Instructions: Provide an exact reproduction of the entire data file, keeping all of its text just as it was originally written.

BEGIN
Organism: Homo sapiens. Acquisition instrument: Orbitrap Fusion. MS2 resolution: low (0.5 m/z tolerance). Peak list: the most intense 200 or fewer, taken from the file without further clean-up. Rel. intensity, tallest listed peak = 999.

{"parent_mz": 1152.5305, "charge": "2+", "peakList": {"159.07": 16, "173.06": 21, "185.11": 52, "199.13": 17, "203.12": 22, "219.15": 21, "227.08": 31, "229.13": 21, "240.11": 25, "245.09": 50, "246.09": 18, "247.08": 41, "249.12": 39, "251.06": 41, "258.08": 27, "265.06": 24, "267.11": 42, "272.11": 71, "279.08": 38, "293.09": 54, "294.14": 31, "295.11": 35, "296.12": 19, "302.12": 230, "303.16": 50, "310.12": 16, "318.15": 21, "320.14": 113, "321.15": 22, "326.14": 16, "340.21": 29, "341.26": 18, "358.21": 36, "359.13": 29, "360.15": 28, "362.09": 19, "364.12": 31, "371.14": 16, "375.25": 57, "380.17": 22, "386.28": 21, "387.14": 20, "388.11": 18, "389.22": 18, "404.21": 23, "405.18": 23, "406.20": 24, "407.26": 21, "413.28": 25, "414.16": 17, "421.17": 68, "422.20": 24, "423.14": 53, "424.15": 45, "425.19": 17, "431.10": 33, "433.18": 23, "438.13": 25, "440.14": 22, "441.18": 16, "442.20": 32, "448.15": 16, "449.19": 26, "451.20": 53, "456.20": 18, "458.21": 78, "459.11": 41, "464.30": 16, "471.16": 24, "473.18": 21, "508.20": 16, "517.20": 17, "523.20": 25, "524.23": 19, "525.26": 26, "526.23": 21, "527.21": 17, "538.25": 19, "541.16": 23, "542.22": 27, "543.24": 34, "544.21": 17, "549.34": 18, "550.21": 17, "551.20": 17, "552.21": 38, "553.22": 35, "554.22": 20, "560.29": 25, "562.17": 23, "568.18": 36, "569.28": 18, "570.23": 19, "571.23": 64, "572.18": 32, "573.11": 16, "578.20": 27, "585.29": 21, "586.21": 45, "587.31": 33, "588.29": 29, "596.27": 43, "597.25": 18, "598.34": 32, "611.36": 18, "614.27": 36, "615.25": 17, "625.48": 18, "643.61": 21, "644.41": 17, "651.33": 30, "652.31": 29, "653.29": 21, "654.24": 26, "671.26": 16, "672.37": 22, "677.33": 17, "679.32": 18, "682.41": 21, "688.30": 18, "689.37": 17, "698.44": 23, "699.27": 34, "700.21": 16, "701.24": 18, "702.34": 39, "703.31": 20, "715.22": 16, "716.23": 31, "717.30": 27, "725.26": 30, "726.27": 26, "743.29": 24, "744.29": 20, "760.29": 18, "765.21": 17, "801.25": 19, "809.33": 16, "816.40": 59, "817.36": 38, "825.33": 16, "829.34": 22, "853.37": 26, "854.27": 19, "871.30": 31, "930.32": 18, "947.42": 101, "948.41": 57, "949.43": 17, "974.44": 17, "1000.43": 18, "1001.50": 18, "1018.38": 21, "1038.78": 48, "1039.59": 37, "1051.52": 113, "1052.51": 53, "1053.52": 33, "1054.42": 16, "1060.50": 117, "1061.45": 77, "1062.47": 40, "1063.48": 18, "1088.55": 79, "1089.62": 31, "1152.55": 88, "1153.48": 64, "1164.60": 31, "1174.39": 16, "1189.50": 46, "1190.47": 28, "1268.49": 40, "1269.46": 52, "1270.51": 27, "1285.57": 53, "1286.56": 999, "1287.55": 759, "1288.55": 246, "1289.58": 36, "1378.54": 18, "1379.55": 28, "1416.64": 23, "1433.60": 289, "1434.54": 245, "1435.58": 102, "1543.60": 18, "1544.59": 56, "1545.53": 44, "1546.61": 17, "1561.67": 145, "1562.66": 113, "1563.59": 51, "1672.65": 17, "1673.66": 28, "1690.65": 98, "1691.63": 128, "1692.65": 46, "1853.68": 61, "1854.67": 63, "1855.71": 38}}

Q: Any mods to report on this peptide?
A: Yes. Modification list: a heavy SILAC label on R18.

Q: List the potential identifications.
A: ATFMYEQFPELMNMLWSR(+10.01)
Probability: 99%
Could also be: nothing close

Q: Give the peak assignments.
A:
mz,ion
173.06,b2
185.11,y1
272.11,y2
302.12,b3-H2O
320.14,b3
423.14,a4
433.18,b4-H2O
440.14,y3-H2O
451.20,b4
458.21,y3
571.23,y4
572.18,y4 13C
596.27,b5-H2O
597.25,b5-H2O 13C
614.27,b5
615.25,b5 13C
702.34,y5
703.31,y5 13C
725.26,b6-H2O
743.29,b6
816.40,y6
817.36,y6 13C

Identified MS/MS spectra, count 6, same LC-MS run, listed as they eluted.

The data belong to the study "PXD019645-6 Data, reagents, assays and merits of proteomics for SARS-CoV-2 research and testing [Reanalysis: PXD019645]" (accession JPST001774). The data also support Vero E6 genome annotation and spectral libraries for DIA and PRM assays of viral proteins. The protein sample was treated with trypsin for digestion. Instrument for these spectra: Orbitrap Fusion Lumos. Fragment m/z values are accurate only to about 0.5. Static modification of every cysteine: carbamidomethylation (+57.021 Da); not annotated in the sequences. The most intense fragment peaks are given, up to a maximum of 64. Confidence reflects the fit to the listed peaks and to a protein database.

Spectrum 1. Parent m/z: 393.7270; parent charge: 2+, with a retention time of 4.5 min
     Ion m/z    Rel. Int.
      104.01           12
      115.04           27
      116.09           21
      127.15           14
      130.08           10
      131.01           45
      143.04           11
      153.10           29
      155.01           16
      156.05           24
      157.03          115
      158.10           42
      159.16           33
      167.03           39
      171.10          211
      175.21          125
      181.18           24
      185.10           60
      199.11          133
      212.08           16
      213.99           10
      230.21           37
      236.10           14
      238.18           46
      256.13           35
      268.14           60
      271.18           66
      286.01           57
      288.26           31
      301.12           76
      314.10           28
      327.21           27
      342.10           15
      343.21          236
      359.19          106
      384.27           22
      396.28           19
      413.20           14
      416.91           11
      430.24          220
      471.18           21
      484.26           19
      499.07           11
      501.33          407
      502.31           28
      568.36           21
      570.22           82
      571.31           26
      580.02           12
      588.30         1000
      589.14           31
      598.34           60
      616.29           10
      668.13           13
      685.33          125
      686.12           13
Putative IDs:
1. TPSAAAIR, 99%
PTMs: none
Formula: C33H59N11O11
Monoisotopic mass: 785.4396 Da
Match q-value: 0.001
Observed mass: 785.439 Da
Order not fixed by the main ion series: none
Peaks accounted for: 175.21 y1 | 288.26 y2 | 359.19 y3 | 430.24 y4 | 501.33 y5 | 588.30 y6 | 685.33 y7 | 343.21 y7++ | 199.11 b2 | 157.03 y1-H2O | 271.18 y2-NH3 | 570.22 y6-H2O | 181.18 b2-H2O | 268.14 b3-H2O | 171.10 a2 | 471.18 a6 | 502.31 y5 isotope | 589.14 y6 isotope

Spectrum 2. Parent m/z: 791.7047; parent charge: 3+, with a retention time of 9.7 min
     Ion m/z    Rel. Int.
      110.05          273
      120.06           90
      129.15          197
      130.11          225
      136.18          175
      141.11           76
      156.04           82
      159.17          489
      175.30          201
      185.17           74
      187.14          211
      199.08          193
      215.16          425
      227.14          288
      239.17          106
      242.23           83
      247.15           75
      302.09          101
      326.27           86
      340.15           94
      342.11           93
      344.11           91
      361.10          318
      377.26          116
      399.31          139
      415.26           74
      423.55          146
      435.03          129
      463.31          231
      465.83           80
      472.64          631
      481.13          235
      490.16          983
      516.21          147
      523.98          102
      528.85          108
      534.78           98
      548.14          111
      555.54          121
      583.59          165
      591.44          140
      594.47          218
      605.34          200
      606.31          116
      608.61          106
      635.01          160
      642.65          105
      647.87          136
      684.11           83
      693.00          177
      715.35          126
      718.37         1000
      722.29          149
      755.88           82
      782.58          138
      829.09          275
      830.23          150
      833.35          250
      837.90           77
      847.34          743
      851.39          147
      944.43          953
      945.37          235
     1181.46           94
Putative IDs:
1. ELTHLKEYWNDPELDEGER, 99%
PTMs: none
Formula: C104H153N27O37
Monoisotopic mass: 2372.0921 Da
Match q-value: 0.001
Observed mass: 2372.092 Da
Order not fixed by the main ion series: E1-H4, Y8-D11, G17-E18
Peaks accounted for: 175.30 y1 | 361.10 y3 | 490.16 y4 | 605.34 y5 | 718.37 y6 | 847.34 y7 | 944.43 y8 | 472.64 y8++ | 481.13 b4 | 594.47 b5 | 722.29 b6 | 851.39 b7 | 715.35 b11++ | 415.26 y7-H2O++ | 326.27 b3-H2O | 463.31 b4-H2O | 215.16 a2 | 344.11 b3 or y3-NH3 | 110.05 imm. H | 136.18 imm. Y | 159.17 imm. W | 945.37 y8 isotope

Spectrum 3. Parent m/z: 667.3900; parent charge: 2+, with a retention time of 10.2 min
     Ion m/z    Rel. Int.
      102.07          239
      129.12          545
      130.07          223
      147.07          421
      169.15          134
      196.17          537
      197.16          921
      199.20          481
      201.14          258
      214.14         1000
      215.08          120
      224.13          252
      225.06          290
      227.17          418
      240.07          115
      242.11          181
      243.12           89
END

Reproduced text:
Organism: Homo sapiens. Acquisition instrument: Orbitrap Fusion. MS2 resolution: low (0.5 m/z tolerance). Peak list: the most intense 200 or fewer, taken from the file without further clean-up. Rel. intensity, tallest listed peak = 999.

{"parent_mz": 1152.5305, "charge": "2+", "peakList": {"159.07": 16, "173.06": 21, "185.11": 52, "199.13": 17, "203.12": 22, "219.15": 21, "227.08": 31, "229.13": 21, "240.11": 25, "245.09": 50, "246.09": 18, "247.08": 41, "249.12": 39, "251.06": 41, "258.08": 27, "265.06": 24, "267.11": 42, "272.11": 71, "279.08": 38, "293.09": 54, "294.14": 31, "295.11": 35, "296.12": 19, "302.12": 230, "303.16": 50, "310.12": 16, "318.15": 21, "320.14": 113, "321.15": 22, "326.14": 16, "340.21": 29, "341.26": 18, "358.21": 36, "359.13": 29, "360.15": 28, "362.09": 19, "364.12": 31, "371.14": 16, "375.25": 57, "380.17": 22, "386.28": 21, "387.14": 20, "388.11": 18, "389.22": 18, "404.21": 23, "405.18": 23, "406.20": 24, "407.26": 21, "413.28": 25, "414.16": 17, "421.17": 68, "422.20": 24, "423.14": 53, "424.15": 45, "425.19": 17, "431.10": 33, "433.18": 23, "438.13": 25, "440.14": 22, "441.18": 16, "442.20": 32, "448.15": 16, "449.19": 26, "451.20": 53, "456.20": 18, "458.21": 78, "459.11": 41, "464.30": 16, "471.16": 24, "473.18": 21, "508.20": 16, "517.20": 17, "523.20": 25, "524.23": 19, "525.26": 26, "526.23": 21, "527.21": 17, "538.25": 19, "541.16": 23, "542.22": 27, "543.24": 34, "544.21": 17, "549.34": 18, "550.21": 17, "551.20": 17, "552.21": 38, "553.22": 35, "554.22": 20, "560.29": 25, "562.17": 23, "568.18": 36, "569.28": 18, "570.23": 19, "571.23": 64, "572.18": 32, "573.11": 16, "578.20": 27, "585.29": 21, "586.21": 45, "587.31": 33, "588.29": 29, "596.27": 43, "597.25": 18, "598.34": 32, "611.36": 18, "614.27": 36, "615.25": 17, "625.48": 18, "643.61": 21, "644.41": 17, "651.33": 30, "652.31": 29, "653.29": 21, "654.24": 26, "671.26": 16, "672.37": 22, "677.33": 17, "679.32": 18, "682.41": 21, "688.30": 18, "689.37": 17, "698.44": 23, "699.27": 34, "700.21": 16, "701.24": 18, "702.34": 39, "703.31": 20, "715.22": 16, "716.23": 31, "717.30": 27, "725.26": 30, "726.27": 26, "743.29": 24, "744.29": 20, "760.29": 18, "765.21": 17, "801.25": 19, "809.33": 16, "816.40": 59, "817.36": 38, "825.33": 16, "829.34": 22, "853.37": 26, "854.27": 19, "871.30": 31, "930.32": 18, "947.42": 101, "948.41": 57, "949.43": 17, "974.44": 17, "1000.43": 18, "1001.50": 18, "1018.38": 21, "1038.78": 48, "1039.59": 37, "1051.52": 113, "1052.51": 53, "1053.52": 33, "1054.42": 16, "1060.50": 117, "1061.45": 77, "1062.47": 40, "1063.48": 18, "1088.55": 79, "1089.62": 31, "1152.55": 88, "1153.48": 64, "1164.60": 31, "1174.39": 16, "1189.50": 46, "1190.47": 28, "1268.49": 40, "1269.46": 52, "1270.51": 27, "1285.57": 53, "1286.56": 999, "1287.55": 759, "1288.55": 246, "1289.58": 36, "1378.54": 18, "1379.55": 28, "1416.64": 23, "1433.60": 289, "1434.54": 245, "1435.58": 102, "1543.60": 18, "1544.59": 56, "1545.53": 44, "1546.61": 17, "1561.67": 145, "1562.66": 113, "1563.59": 51, "1672.65": 17, "1673.66": 28, "1690.65": 98, "1691.63": 128, "1692.65": 46, "1853.68": 61, "1854.67": 63, "1855.71": 38}}

Q: Any mods to report on this peptide?
A: Yes. Modification list: a heavy SILAC label on R18.

Q: List the potential identifications.
A: ATFMYEQFPELMNMLWSR(+10.01)
Probability: 99%
Could also be: nothing close

Q: Give the peak assignments.
A:
mz,ion
173.06,b2
185.11,y1
272.11,y2
302.12,b3-H2O
320.14,b3
423.14,a4
433.18,b4-H2O
440.14,y3-H2O
451.20,b4
458.21,y3
571.23,y4
572.18,y4 13C
596.27,b5-H2O
597.25,b5-H2O 13C
614.27,b5
615.25,b5 13C
702.34,y5
703.31,y5 13C
725.26,b6-H2O
743.29,b6
816.40,y6
817.36,y6 13C

Identified MS/MS spectra, count 6, same LC-MS run, listed as they eluted.

The data belong to the study "PXD019645-6 Data, reagents, assays and merits of proteomics for SARS-CoV-2 research and testing [Reanalysis: PXD019645]" (accession JPST001774). The data also support Vero E6 genome annotation and spectral libraries for DIA and PRM assays of viral proteins. The protein sample was treated with trypsin for digestion. Instrument for these spectra: Orbitrap Fusion Lumos. Fragment m/z values are accurate only to about 0.5. Static modification of every cysteine: carbamidomethylation (+57.021 Da); not annotated in the sequences. The most intense fragment peaks are given, up to a maximum of 64. Confidence reflects the fit to the listed peaks and to a protein database.

Spectrum 1. Parent m/z: 393.7270; parent charge: 2+, with a retention time of 4.5 min
     Ion m/z    Rel. Int.
      104.01           12
      115.04           27
      116.09           21
      127.15           14
      130.08           10
      131.01           45
      143.04           11
      153.10           29
      155.01           16
      156.05           24
      157.03          115
      158.10           42
      159.16           33
      167.03           39
      171.10          211
      175.21          125
      181.18           24
      185.10           60
      199.11          133
      212.08           16
      213.99           10
      230.21           37
      236.10           14
      238.18           46
      256.13           35
      268.14           60
      271.18           66
      286.01           57
      288.26           31
      301.12           76
      314.10           28
      327.21           27
      342.10           15
      343.21          236
      359.19          106
      384.27           22
      396.28           19
      413.20           14
      416.91           11
      430.24          220
      471.18           21
      484.26           19
      499.07           11
      501.33          407
      502.31           28
      568.36           21
      570.22           82
      571.31           26
      580.02           12
      588.30         1000
      589.14           31
      598.34           60
      616.29           10
      668.13           13
      685.33          125
      686.12           13
Putative IDs:
1. TPSAAAIR, 99%
PTMs: none
Formula: C33H59N11O11
Monoisotopic mass: 785.4396 Da
Match q-value: 0.001
Observed mass: 785.439 Da
Order not fixed by the main ion series: none
Peaks accounted for: 175.21 y1 | 288.26 y2 | 359.19 y3 | 430.24 y4 | 501.33 y5 | 588.30 y6 | 685.33 y7 | 343.21 y7++ | 199.11 b2 | 157.03 y1-H2O | 271.18 y2-NH3 | 570.22 y6-H2O | 181.18 b2-H2O | 268.14 b3-H2O | 171.10 a2 | 471.18 a6 | 502.31 y5 isotope | 589.14 y6 isotope

Spectrum 2. Parent m/z: 791.7047; parent charge: 3+, with a retention time of 9.7 min
     Ion m/z    Rel. Int.
      110.05          273
      120.06           90
      129.15          197
      130.11          225
      136.18          175
      141.11           76
      156.04           82
      159.17          489
      175.30          201
      185.17           74
      187.14          211
      199.08          193
      215.16          425
      227.14          288
      239.17          106
      242.23           83
      247.15           75
      302.09          101
      326.27           86
      340.15           94
      342.11           93
      344.11           91
      361.10          318
      377.26          116
      399.31          139
      415.26           74
      423.55          146
      435.03          129
      463.31          231
      465.83           80
      472.64          631
      481.13          235
      490.16          983
      516.21          147
      523.98          102
      528.85          108
      534.78           98
      548.14          111
      555.54          121
      583.59          165
      591.44          140
      594.47          218
      605.34          200
      606.31          116
      608.61          106
      635.01          160
      642.65          105
      647.87          136
      684.11           83
      693.00          177
      715.35          126
      718.37         1000
      722.29          149
      755.88           82
      782.58          138
      829.09          275
      830.23          150
      833.35          250
      837.90           77
      847.34          743
      851.39          147
      944.43          953
      945.37          235
     1181.46           94
Putative IDs:
1. ELTHLKEYWNDPELDEGER, 99%
PTMs: none
Formula: C104H153N27O37
Monoisotopic mass: 2372.0921 Da
Match q-value: 0.001
Observed mass: 2372.092 Da
Order not fixed by the main ion series: E1-H4, Y8-D11, G17-E18
Peaks accounted for: 175.30 y1 | 361.10 y3 | 490.16 y4 | 605.34 y5 | 718.37 y6 | 847.34 y7 | 944.43 y8 | 472.64 y8++ | 481.13 b4 | 594.47 b5 | 722.29 b6 | 851.39 b7 | 715.35 b11++ | 415.26 y7-H2O++ | 326.27 b3-H2O | 463.31 b4-H2O | 215.16 a2 | 344.11 b3 or y3-NH3 | 110.05 imm. H | 136.18 imm. Y | 159.17 imm. W | 945.37 y8 isotope

Spectrum 3. Parent m/z: 667.3900; parent charge: 2+, with a retention time of 10.2 min
     Ion m/z    Rel. Int.
      102.07          239
      129.12          545
      130.07          223
      147.07          421
      169.15          134
      196.17          537
      197.16          921
      199.20          481
      201.14          258
      214.14         1000
      215.08          120
      224.13          252
      225.06          290
      227.17          418
      240.07          115
      242.11          181
      243.12           89